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United States v. Montez

United States Court of Appeals, Seventh Circuit

June 5, 2017

United States of America, Plaintiff-Appellee,
v.
Daniel Montez, Defendant-Appellant.

          Appeal from the United States District Court for the Northern District of Illinois, Eastern Division. No. l:12-cr-00755-8 - Ronald A. Guzman, Judge.

          Argued March 30, 2017

          Before Posner, Manion, and Hamilton, Circuit Judges.

          Manion, Circuit Judge.

         Daniel Montez appeals his conviction and sentence for possession with intent to distribute cocaine. He principally argues that the district court erred in admitting a wiretapped conversation he had with an alleged supplier. He also asserts that the district court improperly applied the Sentencing Guidelines' career offender enhancement. Finding his arguments unpersuasive, we affirm the judgment of the district court.

          I. Background

         This case arose from an investigation of a drug trafficking ring led by Jose de Jesus Ramirez-Padilla (known as "Gallo"). Beginning in 2011, federal agents placed court-authorized wiretaps on the phones of Gallo and others connected with his organization. These wiretaps intercepted a call between Montez and Gallo, and another one between Montez and Gallo's brother, Helein Ramirez-Padilla ("Helein").

         Based upon the evidence obtained through the wiretaps, the government initially charged 40 individuals, including Gallo, Helein, and Montez, with narcotics conspiracy in violation of 21 U.S.C. § 846. The grand jury eventually returned indictments charging 23 individuals with narcotics-trafficking crimes. While Gallo, Helein, and four others were eventually indicted on conspiracy charges, Montez was indicted on three counts of possession with intent to distribute cocaine in violation of 21 U.S.C. § 841(a)(1). The three counts related to three distinct alleged transactions: on October 27, 2011; December 12, 2011; and June 17, 2012.

         Before trial, Montez raised concerns that the recordings of the wiretapped calls (or at least the words of Gallo and Helein in those recordings) were inadmissible hearsay. Montez pressed only general objections to calls from October 27, December 12, and December 14, 2011. The district court rejected what it termed Montez's "blanket objection to every statement in the recordings, " and then went on to provide some specific examples of statements that were not hearsay. The court held that Helein's words were necessary as context for Montez's admissions and allowed the recordings to be played to the jury.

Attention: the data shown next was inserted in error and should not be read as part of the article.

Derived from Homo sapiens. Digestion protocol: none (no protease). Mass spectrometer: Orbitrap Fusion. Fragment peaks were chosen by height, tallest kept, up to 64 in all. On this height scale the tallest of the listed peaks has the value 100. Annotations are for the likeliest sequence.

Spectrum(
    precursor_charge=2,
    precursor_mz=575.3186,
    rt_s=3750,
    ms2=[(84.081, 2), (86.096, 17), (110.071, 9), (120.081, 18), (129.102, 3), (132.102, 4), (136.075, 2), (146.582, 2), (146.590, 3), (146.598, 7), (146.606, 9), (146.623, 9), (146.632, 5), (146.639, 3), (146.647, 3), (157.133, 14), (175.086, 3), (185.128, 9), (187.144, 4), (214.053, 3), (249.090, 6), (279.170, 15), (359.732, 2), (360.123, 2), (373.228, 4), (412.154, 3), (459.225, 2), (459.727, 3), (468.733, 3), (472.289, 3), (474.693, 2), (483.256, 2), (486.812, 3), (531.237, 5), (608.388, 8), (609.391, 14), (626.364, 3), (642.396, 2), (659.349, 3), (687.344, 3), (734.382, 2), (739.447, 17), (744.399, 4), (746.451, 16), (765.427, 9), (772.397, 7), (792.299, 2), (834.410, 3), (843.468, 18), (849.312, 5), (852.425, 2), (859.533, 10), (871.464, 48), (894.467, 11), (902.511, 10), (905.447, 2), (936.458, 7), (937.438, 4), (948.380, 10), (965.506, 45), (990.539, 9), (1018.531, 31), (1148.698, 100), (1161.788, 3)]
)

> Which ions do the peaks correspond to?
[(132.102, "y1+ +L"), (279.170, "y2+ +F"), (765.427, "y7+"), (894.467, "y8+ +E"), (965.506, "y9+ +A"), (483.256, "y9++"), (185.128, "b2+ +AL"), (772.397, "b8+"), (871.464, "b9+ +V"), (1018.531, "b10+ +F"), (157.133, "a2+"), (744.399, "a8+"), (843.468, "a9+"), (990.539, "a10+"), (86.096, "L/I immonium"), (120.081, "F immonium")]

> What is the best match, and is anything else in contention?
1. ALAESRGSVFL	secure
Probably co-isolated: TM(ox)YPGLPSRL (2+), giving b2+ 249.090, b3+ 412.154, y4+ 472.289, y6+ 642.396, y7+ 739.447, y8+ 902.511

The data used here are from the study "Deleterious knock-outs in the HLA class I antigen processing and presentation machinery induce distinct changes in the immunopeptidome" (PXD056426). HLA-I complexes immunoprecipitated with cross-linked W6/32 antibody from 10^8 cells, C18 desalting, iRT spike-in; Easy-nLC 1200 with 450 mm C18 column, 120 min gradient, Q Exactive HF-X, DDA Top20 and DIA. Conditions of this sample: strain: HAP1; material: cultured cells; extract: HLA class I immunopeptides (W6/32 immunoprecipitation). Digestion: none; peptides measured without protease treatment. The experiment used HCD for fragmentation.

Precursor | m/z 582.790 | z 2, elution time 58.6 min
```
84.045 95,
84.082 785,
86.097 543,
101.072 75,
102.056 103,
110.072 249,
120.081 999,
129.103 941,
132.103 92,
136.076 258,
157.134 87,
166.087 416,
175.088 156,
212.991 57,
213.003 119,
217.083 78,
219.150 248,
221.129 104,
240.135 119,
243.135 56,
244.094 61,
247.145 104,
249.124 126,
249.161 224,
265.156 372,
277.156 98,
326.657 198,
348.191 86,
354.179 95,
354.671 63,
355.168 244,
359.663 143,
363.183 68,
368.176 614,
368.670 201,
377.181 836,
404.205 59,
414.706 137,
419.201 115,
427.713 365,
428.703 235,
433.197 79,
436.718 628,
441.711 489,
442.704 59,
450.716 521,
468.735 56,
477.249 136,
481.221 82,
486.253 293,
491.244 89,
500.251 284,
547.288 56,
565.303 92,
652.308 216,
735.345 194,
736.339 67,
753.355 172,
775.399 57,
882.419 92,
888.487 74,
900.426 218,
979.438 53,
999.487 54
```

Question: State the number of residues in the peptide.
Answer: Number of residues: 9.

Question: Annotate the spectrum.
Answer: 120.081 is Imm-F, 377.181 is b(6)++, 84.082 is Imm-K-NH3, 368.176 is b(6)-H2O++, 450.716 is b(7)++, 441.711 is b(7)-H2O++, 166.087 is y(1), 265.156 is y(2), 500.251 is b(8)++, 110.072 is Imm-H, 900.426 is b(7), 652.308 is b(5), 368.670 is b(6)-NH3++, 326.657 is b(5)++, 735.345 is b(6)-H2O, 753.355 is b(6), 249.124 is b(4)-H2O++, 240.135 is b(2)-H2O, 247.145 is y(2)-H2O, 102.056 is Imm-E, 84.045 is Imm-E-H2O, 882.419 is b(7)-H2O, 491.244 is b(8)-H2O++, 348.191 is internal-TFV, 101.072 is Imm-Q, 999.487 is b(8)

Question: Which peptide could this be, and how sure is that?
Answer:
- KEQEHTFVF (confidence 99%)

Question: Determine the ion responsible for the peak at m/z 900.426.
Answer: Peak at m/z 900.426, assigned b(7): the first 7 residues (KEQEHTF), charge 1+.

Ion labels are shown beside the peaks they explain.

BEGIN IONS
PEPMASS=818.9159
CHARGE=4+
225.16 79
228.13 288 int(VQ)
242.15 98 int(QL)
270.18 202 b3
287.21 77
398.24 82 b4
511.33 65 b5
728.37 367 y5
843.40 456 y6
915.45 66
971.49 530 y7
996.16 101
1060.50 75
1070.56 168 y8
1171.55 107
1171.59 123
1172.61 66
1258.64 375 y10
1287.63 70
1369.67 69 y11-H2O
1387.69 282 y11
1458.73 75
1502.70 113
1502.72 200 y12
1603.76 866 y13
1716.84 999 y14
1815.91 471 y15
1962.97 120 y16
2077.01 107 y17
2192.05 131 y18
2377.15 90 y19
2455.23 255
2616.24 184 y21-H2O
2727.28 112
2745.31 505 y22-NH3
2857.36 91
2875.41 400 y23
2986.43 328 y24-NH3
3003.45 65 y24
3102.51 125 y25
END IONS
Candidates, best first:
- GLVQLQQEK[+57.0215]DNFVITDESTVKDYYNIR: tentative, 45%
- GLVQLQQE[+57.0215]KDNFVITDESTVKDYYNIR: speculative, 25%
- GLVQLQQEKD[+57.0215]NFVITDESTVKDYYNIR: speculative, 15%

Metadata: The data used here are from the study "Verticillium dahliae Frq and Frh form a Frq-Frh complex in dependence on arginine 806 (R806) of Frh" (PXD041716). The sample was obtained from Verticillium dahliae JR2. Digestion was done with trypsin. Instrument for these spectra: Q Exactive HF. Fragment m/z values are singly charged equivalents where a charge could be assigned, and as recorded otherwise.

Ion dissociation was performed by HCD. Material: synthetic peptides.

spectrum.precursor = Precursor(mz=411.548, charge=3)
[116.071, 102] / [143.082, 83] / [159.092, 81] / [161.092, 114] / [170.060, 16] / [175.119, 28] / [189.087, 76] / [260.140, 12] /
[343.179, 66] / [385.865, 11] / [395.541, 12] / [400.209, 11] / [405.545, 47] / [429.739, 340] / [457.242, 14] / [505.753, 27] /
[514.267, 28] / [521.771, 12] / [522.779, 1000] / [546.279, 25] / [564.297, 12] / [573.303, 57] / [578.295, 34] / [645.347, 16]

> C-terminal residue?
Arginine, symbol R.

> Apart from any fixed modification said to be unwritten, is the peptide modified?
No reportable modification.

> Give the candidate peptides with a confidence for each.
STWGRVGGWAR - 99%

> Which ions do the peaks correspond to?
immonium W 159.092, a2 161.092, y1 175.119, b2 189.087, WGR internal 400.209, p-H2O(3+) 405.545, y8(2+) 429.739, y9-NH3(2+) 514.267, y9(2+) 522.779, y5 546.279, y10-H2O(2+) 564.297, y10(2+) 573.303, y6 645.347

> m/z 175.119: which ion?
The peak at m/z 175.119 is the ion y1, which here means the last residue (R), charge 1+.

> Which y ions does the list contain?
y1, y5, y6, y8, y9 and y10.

At trial, in addition to the phone calls, the government elicited Gallo's live testimony that Montez had been a customer of his organization. Two FBI agents also testified to the effect that Montez had admitted to purchasing cocaine at the time of his arrest. Montez's strategy was to cast himself as a user of the drugs, rather than a distributor. To that end, he called one additional agent who testified that he didn't find any typical drug-dealing paraphernalia in Montez's home at the time of the arrest. In the end, Montez was convicted of the December count, but acquitted of both the October and June counts.

         At sentencing, the district court found that Montez was a career offender under Section 4B1.1 of the Sentencing Guidelines based on his 1985 Illinois murder conviction and 2007 Illinois conviction for aggravated battery of an officer. After the enhancement, Montez's offense level was 32 and his criminal history category was VI, accounting for a Guidelines range of 210 to 262 months, capped by a 20-year statutory maximum. The district court sentenced Montez to 210 months' imprisonment. Montez appealed his conviction and the application of the career-offender enhancement.

         II. Discussion

         Montez raises four issues with the proceedings below. He says: (1) the district court should have excluded at least portions of his December phone calls with Helein because He-lein's statements were inadmissible hearsay; (2) the district court erred in its treatment of a witness's answer that he worked on the "gang task force" after the parties had agreed to omit any mention of gang activity in the trial; (3) his conviction was tainted by incorrect transcripts of wiretapped calls introduced before the grand jury; and (4) his conviction for aggravated battery was insufficient to justify the application of the Guidelines' career-offender enhancement. We consider and reject each argument in turn.

         A. Hearsay Objections

         Montez's most significant complaint about the district court's judgment is the court's decision to admit conversations between himself and Helein from December 12 and December 14, 2011.[1] Montez made only a blanket hearsay objection to the entire conversation, refusing the district court's invitation to identify particular statements by Helein that constituted inadmissible hearsay. He has now identified particular portions of the transcripts that he says contain hearsay statements by Helein.

         Normally we would review the district court's evidentiary rulings for abuse of discretion. United States v. Davis, 845 F.3d 282, 286 (7th Cir. 2016). The government argues that we should apply the plain error standard of review because of Montez's failure to make objections to particular statements. See United States v. Walker, 237 F.3d 845, 851 (7th Cir. 2001). Abuse of discretion is a "highly deferential" standard of review, but plain error is "even more highly deferential." United States v. Cheek, 740 F.3d 440, 451 (7th Cir. 2014). However, we do not need to decide this question because even under the abuse of discretion standard, we would uphold the district court's evidentiary ruling.

         The three particular exchanges that Montez highlights in ...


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